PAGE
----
LG is finally releasing a G-series phone with the latest Snapdragon - yay! Regardless whether we have some supply chain optimization or LG's product planning to thank, the fact of the matter is the G7 ThinQ is now available internationally and it's a proper high-end device.
True, the G7 is a trend-follower this time around rather than a trend-setter. But LG didn't feel the need to experiment with this one and are going the Vseries route by delivering a device with just looks and features mix which is trendy these days.
The highlights of the G7 are the notched 6.1" FullVision display with 19.5:9 aspect and bright RGBW matrix, and the latest Snapdragon 845 SoC, of course. LG is keeping the regular+wide dual-camera, which we are fans of, but brings a new selfie snapper.
The season's buzzword is AI and in LG's universe that translates to ThinQ. The futuristic name is here to stay, though, we're hardly fans. This all started with the LG V30S ThinQ, which was an updated version of the V30 bringing AI camera features. It also aligns LG's ThinQ appliance branding with the mobile lineup. But let's agree to call this flagship the LG G7 and spare all of us the headache.
One thing we always liked in the LG headliners is the shock resistance that comes in addition to the water-proofing. And the G7 is MIL-STD-810G compliant for shock endurance, just like previous G and V models, but we'll get to that in a bit. First, here's a primer on the LG G7 key specs.
Yes, LG went all-in with the trends and that meant a notch cut-out for the camera/sensor/speaker cluster. Ironically enough, just a month before announcement, LG went to Reddit to ask the users of the /r/Android subreddit what it thought about the whole notch business. Needless to say, many opinions were expressed against the controversial notch, only for LG to release the notched phone anyway.
LG's G7 has the same dual-camera setup from previous G flagships: a super-wide and regular camera. This time around, the two cameras are calibrated to support portrait mode shots. We are glad that LG kept the ultra-wide camera as it differentiates LG's phones from other smartphone makers. They've also borrowed the powerful video recording features that debuted on the V30, so it's a well-stocked camera setup.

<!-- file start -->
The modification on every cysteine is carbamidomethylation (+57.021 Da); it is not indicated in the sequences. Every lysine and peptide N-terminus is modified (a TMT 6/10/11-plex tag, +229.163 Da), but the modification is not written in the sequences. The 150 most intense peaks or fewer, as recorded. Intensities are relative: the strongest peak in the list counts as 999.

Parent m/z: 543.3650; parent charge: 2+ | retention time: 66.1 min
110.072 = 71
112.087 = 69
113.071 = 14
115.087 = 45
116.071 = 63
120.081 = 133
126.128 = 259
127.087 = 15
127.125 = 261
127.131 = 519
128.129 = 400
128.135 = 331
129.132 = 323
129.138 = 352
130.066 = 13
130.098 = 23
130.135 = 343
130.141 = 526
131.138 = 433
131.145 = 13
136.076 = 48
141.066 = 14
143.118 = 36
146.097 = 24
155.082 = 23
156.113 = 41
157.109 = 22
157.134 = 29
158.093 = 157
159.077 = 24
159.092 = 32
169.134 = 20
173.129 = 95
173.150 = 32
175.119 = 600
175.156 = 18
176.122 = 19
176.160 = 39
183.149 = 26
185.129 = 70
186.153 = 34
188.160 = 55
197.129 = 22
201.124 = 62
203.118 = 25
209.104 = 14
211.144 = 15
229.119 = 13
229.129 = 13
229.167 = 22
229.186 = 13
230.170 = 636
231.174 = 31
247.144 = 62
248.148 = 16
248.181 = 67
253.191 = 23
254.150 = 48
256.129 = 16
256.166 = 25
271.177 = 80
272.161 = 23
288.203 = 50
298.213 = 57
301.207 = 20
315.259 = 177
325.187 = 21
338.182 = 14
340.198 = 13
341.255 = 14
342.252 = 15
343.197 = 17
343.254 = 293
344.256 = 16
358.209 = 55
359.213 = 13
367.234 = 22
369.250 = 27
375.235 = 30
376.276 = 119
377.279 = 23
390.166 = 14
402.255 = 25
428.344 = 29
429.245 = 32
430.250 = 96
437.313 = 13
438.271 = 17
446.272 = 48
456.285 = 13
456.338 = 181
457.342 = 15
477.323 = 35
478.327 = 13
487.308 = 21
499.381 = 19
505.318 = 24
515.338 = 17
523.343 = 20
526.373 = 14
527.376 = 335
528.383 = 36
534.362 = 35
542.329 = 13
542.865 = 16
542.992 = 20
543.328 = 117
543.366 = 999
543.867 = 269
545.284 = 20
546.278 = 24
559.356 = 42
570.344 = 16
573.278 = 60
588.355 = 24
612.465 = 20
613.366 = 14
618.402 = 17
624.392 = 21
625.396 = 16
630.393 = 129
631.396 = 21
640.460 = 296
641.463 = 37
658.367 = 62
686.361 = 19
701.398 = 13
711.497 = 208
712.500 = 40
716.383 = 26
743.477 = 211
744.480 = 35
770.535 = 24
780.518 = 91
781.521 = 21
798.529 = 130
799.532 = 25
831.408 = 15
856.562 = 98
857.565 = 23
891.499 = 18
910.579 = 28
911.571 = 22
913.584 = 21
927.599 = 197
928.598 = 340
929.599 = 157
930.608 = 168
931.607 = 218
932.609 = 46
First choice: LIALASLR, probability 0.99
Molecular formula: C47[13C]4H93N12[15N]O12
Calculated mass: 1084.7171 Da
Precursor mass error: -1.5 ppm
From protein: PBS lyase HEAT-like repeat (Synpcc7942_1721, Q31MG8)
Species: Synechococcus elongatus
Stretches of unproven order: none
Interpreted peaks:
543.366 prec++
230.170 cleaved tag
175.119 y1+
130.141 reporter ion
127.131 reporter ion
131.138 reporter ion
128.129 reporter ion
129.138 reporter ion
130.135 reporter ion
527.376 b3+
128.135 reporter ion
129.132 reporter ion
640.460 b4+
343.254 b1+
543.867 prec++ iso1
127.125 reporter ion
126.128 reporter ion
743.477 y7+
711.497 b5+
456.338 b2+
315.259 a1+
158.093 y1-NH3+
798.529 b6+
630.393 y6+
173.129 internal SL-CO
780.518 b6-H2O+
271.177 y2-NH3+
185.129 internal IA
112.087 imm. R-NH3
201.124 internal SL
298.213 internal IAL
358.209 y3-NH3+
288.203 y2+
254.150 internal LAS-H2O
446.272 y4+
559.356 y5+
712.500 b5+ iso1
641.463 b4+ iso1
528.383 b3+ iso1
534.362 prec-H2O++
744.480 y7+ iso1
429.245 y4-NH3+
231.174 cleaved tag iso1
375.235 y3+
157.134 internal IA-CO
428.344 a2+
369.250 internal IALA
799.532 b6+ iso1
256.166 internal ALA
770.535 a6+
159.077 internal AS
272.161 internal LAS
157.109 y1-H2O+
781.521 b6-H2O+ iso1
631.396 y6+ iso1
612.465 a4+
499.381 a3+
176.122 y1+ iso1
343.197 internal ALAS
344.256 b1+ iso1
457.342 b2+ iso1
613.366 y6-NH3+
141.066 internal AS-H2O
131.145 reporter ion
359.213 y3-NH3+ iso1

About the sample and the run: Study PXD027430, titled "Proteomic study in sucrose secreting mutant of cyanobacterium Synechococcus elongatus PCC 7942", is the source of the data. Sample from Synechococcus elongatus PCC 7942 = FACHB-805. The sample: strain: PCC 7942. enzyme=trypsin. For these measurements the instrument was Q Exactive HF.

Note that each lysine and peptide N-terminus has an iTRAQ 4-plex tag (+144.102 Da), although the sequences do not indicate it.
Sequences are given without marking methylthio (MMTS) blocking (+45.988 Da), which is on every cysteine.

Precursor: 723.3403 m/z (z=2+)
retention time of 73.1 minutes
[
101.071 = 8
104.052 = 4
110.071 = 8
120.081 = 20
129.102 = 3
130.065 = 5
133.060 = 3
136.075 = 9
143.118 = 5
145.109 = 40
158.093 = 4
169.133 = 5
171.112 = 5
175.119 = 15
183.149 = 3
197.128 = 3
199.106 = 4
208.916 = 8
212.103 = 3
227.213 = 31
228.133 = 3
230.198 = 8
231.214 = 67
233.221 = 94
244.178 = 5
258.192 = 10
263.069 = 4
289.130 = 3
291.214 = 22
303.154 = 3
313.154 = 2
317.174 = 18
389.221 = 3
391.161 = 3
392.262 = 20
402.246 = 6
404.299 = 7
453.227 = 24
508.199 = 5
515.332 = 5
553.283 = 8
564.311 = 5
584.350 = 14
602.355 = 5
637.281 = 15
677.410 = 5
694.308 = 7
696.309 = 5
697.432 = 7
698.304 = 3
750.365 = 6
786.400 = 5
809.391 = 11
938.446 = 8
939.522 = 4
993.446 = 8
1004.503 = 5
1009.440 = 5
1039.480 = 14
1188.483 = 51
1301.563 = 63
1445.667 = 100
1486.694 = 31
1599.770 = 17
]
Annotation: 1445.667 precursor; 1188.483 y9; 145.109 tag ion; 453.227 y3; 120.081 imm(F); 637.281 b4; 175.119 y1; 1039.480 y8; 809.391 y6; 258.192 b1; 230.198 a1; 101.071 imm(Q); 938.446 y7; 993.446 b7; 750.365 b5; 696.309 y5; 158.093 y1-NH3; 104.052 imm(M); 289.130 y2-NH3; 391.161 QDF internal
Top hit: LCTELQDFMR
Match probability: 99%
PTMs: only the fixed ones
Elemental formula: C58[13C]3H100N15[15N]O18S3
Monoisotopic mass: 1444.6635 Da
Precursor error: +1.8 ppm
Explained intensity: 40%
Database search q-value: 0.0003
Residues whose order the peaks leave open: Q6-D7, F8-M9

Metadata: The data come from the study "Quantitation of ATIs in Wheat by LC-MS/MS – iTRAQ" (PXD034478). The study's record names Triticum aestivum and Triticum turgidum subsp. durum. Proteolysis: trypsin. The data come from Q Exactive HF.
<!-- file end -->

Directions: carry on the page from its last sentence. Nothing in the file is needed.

Another thing that sets LG apart from other OEMs is the headphone jack with Quad DAC, which is targeted at audiophiles. But are a wide camera and Quad DAC going to be enough to make the LG G7 ThinQ a desirable smartphone among other contenders? We're not sure just yet, so let's find out together.
The LG G7's paper box contains a fast charger and a USB Type-C cable. You are also getting two USB adapters - A-to-C and micro-to-C for all kinds of purposes. There is a handy cleaning cloth, too.
Depending on the market some G7 bundles will also include a tangle-free in-ear headphones. The Korean boxes have those, but for other markets you'll have to check with your local LG website.
I don't understand what is the fu*king problem of LG. Why can't they give 4000 mah batteries for their flagships like Huawei does?
Not exactly the worst. It's more like the phone that is impossible to go wrong with. It has the bits and pieces of other flagship devices with LG's flavouring in there. It has shock resistance, IP68, expandable storage, QHD+, Bluetooth 5, wireless ch...